Fun and Interesting Facts about Money for Kids

What is money?

Money is what we use to pay for goods or services. Money is something we use to pay for the things we need and want.

Think of money as a special tool. Just like you use crayons to draw or scissors to cut, grown-ups use money to trade for things like toys, food, and clothes.

Where Does Money Come From?

Have you ever wondered where the money comes from? Let’s explore this interesting topic together! Money comes from the government, and it’s made in special places called mints and printing presses. mints, where they make coins, and printing presses, where they print bills. It’s like a big factory, but for money!

The government puts symbols and pictures on the money to make it look special and official. You’ve probably seen pictures of presidents on coins and bills, right? That’s one way to tell it’s real money!

Money in the U.S. is printed at the U.S. Mint in Philadelphia, PA.

Currency is the type of money used in a country.

In the U.S., our currency is the U.S. dollar.

Who is on our Money?

Abraham Lincoln- Penny

Thomas Jefferson – Nickel

Franklin Delano Roosevelt – Dime

George Washington – Quarter

John F. Kennedy – Half Dollar

George Washington is on $1

Abraham Lincoln is on $5

Alexander Hamilton $10

Andrew Jackson is on $20

Ulysses S. Grant is on $50

Benjamin Franklin is on $100

Thomas Jefferson is on $2

William McKinley $500 (discontinued)

Making Money

When you have a job and you get paid it is called an income.  If you get a weekly allowance for doing chores, the money you get is your income.  You may also get money for your birthday or on holidays, this is also part of your income.

The income (money) that you save is called savings.

You can use your savings to pay for the things that you need or want.

It is important to spend your money wisely and place as much as you can in your savings.

Did you ever want to buy something but didn’t have the money?  Sometimes when we want to buy something but we don’t have the money we save up to buy it. Sometimes we take out a loan.

A loan is money that you borrow from another person or organization such as a bank that you have to pay back.

The money that you borrowed, is now a debt that has to be paid back.

When you have a loan from an organization such as a bank or credit card company you usually have a time period in which you are expected to pay all the money back.  While your paying the money back, you often have to pay an extra fee.  This is called interest.  The faster you pay the loan back, the less interest you have to pay.

When you pay back all the money you owe from a loan, your credit goes up.

Credit is basically how much a person or organization such as a bank trusts that you will make good choices with your money and pay money owed back when your supposed to.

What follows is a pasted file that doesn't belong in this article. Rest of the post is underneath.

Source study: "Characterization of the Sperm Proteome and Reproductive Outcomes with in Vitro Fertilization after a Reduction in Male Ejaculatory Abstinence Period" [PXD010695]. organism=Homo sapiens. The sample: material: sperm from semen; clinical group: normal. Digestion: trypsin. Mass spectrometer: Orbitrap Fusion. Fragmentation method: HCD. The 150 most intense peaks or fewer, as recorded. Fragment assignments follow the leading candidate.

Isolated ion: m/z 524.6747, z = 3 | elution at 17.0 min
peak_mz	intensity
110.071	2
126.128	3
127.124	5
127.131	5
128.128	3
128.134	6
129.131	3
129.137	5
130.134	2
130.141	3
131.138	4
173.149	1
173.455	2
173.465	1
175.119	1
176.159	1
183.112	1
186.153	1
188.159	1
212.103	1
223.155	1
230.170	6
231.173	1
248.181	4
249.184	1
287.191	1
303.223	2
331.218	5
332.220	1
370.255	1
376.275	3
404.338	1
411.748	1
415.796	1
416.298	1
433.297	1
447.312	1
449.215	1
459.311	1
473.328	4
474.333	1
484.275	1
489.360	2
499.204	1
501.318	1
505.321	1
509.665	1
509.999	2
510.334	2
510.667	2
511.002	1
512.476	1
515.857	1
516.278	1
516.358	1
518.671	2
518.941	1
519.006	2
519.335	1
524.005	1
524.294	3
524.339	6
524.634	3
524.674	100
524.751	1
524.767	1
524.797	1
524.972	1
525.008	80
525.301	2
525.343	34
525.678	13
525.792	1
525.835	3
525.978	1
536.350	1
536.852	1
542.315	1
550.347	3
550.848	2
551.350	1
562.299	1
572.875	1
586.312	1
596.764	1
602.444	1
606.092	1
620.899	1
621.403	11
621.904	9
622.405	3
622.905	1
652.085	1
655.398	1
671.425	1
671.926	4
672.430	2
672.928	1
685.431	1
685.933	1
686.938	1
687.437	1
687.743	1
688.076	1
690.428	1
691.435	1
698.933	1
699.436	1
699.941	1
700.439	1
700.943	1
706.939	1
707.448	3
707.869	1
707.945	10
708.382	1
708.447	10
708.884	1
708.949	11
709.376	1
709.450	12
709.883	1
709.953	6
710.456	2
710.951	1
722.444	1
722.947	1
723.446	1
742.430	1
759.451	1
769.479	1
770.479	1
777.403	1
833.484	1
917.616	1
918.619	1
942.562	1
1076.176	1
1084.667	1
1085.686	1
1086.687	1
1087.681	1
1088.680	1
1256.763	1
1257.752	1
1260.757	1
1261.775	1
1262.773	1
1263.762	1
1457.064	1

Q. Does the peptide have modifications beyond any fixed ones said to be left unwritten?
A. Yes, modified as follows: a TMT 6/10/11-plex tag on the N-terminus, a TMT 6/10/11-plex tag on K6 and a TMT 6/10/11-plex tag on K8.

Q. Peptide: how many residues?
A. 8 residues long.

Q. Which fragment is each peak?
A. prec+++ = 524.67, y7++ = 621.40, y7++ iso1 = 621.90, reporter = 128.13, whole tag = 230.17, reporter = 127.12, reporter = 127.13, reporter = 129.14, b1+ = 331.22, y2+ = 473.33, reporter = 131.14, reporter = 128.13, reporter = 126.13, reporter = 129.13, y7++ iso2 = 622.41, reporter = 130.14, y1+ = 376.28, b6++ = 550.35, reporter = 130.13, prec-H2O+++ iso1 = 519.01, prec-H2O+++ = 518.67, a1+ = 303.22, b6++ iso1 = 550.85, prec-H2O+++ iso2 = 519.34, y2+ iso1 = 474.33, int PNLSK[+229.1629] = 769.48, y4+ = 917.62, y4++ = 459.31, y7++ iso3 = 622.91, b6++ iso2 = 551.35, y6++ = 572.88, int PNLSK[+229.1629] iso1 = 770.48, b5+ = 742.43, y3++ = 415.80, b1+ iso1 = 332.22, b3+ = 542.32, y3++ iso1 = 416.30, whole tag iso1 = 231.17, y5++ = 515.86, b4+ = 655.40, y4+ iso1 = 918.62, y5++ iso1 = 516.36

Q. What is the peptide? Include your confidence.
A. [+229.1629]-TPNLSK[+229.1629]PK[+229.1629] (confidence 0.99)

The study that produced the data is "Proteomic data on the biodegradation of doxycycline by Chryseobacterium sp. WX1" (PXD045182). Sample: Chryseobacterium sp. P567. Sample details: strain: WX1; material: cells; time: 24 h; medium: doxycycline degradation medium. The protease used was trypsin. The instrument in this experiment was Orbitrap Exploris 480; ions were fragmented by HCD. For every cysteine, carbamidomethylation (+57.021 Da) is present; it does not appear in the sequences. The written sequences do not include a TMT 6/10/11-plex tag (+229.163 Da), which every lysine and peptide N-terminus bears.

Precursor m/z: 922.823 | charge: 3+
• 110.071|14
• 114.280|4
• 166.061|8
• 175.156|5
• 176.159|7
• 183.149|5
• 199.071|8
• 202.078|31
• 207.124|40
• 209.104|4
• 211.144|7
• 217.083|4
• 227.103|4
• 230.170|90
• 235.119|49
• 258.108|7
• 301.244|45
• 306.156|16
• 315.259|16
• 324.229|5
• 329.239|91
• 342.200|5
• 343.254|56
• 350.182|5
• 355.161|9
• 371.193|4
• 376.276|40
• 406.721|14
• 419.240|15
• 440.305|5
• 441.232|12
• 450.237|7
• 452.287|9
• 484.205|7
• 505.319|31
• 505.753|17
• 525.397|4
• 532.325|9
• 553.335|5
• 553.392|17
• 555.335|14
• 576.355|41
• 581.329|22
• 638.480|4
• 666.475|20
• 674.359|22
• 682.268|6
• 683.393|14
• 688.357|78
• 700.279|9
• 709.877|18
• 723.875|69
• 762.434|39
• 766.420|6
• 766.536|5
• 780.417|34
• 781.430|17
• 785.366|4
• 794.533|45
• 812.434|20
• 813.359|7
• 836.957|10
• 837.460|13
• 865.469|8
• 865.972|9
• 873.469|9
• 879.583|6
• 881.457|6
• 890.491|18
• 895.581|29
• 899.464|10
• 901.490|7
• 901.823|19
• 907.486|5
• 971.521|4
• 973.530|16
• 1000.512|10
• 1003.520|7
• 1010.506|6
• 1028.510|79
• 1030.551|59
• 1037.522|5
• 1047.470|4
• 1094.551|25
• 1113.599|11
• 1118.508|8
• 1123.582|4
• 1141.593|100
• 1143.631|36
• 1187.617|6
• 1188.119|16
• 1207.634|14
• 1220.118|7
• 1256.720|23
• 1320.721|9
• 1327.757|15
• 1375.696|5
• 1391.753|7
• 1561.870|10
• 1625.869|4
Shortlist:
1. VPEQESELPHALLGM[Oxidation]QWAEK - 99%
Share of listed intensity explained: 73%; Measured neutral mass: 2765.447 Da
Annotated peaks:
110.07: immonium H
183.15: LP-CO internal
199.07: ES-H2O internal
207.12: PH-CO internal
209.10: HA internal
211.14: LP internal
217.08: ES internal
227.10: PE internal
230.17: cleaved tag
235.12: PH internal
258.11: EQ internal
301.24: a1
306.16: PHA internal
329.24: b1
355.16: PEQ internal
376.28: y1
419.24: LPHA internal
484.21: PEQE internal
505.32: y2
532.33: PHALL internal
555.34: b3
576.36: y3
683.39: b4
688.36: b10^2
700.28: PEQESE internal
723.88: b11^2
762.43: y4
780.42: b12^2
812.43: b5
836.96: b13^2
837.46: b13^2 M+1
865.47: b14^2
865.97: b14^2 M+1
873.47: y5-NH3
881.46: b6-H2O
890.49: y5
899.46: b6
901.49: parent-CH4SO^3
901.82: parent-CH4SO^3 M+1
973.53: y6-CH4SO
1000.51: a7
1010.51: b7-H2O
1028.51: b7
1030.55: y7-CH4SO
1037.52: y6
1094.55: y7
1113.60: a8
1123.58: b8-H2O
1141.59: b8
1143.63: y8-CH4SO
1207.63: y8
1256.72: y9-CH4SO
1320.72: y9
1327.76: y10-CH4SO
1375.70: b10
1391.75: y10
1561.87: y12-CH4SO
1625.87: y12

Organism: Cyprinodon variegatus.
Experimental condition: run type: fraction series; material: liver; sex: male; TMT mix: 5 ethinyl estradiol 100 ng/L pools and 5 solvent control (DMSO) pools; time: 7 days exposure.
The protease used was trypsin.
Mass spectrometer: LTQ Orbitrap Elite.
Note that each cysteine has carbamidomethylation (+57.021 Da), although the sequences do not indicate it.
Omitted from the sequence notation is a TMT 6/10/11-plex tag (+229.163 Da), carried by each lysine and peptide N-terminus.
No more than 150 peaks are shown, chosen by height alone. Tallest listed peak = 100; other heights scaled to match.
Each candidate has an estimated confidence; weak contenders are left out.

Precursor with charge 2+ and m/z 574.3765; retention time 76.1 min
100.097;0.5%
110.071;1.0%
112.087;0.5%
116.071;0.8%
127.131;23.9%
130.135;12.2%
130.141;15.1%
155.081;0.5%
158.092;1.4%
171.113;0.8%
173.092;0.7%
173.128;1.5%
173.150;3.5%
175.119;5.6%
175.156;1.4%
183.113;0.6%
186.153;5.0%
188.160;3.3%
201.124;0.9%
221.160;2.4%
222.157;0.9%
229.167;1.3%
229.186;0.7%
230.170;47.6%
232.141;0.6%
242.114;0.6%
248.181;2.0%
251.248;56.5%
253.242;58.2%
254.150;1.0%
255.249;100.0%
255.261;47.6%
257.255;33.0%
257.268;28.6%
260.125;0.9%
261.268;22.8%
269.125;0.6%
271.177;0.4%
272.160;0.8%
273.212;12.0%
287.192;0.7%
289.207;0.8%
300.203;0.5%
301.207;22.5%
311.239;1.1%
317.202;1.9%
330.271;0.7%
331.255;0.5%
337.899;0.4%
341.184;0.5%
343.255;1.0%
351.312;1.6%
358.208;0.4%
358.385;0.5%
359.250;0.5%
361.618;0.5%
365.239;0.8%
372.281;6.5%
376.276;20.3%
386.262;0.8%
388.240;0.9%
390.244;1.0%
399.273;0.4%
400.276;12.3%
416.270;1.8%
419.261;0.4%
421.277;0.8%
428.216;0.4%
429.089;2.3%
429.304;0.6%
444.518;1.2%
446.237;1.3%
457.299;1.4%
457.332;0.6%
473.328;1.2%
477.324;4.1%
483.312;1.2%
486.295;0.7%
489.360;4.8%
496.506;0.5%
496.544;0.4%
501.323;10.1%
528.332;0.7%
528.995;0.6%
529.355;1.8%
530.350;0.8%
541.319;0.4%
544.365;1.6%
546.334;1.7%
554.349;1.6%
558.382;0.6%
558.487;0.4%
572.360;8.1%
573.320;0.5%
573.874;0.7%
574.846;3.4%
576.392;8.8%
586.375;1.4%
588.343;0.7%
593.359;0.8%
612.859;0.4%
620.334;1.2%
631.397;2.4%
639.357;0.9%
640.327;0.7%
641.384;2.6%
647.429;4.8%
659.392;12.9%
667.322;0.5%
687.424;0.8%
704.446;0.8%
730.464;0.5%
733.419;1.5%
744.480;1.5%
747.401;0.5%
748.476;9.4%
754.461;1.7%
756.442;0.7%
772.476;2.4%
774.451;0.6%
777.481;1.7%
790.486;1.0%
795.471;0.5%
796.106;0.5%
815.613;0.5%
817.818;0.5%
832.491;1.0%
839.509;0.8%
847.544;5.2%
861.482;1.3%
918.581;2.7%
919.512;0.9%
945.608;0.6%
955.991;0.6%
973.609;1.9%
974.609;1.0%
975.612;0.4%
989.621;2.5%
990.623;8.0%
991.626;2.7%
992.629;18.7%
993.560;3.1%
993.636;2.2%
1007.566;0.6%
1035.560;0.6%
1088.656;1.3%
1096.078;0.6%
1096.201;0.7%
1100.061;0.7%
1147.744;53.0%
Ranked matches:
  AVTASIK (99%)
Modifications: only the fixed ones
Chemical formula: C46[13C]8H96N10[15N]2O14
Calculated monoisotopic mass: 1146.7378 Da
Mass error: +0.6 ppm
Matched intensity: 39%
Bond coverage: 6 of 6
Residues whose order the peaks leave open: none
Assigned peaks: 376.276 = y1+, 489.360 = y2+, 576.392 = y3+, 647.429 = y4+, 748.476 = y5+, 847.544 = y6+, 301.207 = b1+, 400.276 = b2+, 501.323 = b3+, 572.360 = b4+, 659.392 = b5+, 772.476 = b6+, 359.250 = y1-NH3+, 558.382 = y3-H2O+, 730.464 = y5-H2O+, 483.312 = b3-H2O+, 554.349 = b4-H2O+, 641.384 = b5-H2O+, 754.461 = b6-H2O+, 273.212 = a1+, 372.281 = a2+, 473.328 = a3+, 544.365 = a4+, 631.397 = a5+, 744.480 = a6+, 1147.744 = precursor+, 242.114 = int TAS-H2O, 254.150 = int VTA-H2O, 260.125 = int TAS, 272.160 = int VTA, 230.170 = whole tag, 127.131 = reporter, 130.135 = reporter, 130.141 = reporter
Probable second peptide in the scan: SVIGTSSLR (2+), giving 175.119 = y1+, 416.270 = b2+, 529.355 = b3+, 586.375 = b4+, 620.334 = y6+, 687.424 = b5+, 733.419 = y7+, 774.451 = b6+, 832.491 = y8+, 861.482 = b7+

If you always pay the money you borrow back on time, the banks will trust you and you will have good credit.

If you do not pay back the money you borrow when your supposed to, the banks trust you less and your credit goes down. This makes it harder to get loans and sometimes even a job.

Having good credit makes it easier to take loans from organizations and banks.

Interesting Money Facts for Kids

  • Between 1942 and 1945 nickels didn’t have any nickel in them.  The coins were 56% copper, 35% silver and 9% manganese.  All the nickel was saved to make items needed for the war.
  • The first paper money was made in China over 1,000 years ago.
  • Legend says Martha Washington (George’s wife)  donated her own silverware to make the first U.S currency.
  • E Pluribus Unum is Latin for out of many, one meaning one country made from many states.  E Pluribus Unum is written on all U.S coins and $1 bills.
  • In God We Trust was added to coins during the Civil War.  It was added to all money in 1955.
  • There are eagles printed on all U.S currency.
  •  Did you know it actually costs 2.4 cents to make one penny that is worth 1 cent!
  • More Monopoly money is printed each year than real money.
  • Did you know that the first U.S Mint got it’s power from horses? Harnessed horses were used to power the machines to make the money.
  • When you visit another country you must use their currency to purchase goods or services.  Below is a list of some countries and their currencies.
    • Afghanistan-Afghani
    • Albania- Lek
    • Algeria- Dinar
    • Argentina – Peso
    • Australia- Australian Dollar
    • Bangladesh- Taka
    • Brazil – Brazilian Real
    • Canada -Canadian dollar
    • China – Renminbi/Yuan
    • Colombia-Colombian Peso
    • Ecuador- U.S Dollar
    • Egypt- Egyptian Pound
    • European countries (France, Germany, Greece, Italy, Netherlands, Belgium, Finland, Austria, Cyprus, Estonia, Ireland, Latvia, Luxembourg, Malta, Spain, Portugal, Slovakia, Slovenia and Lithuania)-Euro
    • Fiji-Fiji Dollar
    • India – Rupee
    • Indonesia- Rupiah
    •  Japan-Yen
    • Mexico – Peso
    • Morocco-Dirham
    • Nigeria- Naira
    • Norway- Norwegian Krone
    • Russia- Russian Ruble
    • United Kingdom- Pound
    • Uruguay- Uruguay Peso
    • Venezuela- Bolivar
    • Vietnam- Dong